We use motivated talents every chance we get. Most of the time we don't even think about it. For example, Larry has a motivated talent for conversation, and he naturally engages both friends and strangers in dialog. He doesn't consciously determine to do so; it just happens. It's natural and unforced. He enjoys it, and he's good at it. That's the hallmark of a motivated talent.

Motivated talents tend to be irrepressible. They find expression. In fact, if you've ever tried to stifle a motivated talent (either yours or someone else's) it probably felt like you were trying to hold two dozen ping pong balls under water at the same time. Motivated talents pop out, even if no one else is asking for them.

This is a continuation of the theme outlined in i-TFTD #10: Abolish SWOT Analysis. My observation is that many of us are not even aware of our motivated talents, our strengths. If the above two examples do not find resonance in you, here are some more. Some people tend to challenge assumptions, question the problem statement, while other like to think of implementation issues of a given mandate. Some like to research, gather facts and feel comfortable with evidence before jumping into action while others are good at quickly starting work on a positive belief. Some like work that requires extended concentration while others are good at rallying around the team, talking to different people and working as a team.

Whatever our talents are, the trick is to be aware of them and tune our style accordingly in any given situation. In my view, it is idealistic to expect our work to always be in sync with our perceived talents. I say perceived because many of our talents are not yet discovered.

Monday, June 4, 2007

i-TFTD #19: Avoiding Futile Competition

i-TFTD #19: Avoiding Futile Competition

Seeing everyone as your competitor has two negative consequences. First, it isolates you and your efforts, putting a full burden on your shoulders that others could help you bear; and second, it means you waste energy trying to set others back rather than using that energy to push yourself forward.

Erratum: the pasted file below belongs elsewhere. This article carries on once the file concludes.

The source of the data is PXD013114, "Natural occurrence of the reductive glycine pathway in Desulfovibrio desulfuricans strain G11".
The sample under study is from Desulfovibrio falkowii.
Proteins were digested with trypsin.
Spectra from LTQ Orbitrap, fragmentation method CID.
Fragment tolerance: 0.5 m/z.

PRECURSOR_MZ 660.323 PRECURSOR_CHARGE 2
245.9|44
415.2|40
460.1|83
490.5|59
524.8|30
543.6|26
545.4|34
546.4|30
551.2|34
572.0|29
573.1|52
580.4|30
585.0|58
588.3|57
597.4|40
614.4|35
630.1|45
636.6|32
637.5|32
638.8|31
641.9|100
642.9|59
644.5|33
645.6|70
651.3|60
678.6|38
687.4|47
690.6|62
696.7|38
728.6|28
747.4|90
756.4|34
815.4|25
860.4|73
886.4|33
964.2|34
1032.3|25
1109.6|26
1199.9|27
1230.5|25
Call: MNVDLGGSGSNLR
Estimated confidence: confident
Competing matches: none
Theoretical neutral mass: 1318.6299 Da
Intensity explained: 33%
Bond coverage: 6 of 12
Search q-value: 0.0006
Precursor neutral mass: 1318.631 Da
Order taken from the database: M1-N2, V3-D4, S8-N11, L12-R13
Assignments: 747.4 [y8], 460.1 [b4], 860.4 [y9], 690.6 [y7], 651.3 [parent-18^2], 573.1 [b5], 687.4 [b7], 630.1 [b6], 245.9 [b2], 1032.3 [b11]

Consider the following true story by Frank Koch in an issue of Proceedings, the magazine of the United States Naval Institute. Two battleships assigned to the training squadron had been at sea on maneuvers in heavy weather for several days. Koch was serving on the lead battleship and was standing watch on the bridge as night fell. He recounts his experience.

The visibility was extremely poor with patchy fog, so the captain remained on the bridge, keeping an eye on our navigation activities.

Shortly after dark, the lookout on the wing of the bridge reported, "Light, bearing on the starboard bow!"
The captain called out, "Is it steady or moving astern?"
The lookout replied, "Steady, captain," which meant that we were on a collision course with that source of light.
The captain then called to the signalman, "Signal that ship: We are on a collision course... advise you change course 20 degrees."

Back came the signal from the other ship. "Advisable for you to change course 20 degrees!"
The captain barked, "Send, I'm a captain... change course 20 degrees immediately."
"I'm a seaman second class," came the reply. "You had better change course 20 degrees!" By this time, the captain was furious. He spat out, "Send, I'm a battleship. Change course 20 degrees."

Back came the signal from the flashing light, "I'm a lighthouse."
The captain changed course.
The moral of the story is that it is futile to try to set others back when you could turn yourself 20 degrees and go forward!

Source: Psychology of Motivation by Dr. Denis Waitley
My two-bit: Another aphorism is, "pick your battles". There are contests worth fighting even if the odds of losing are high, and there are contests worth avoiding even if the odds of winning are high.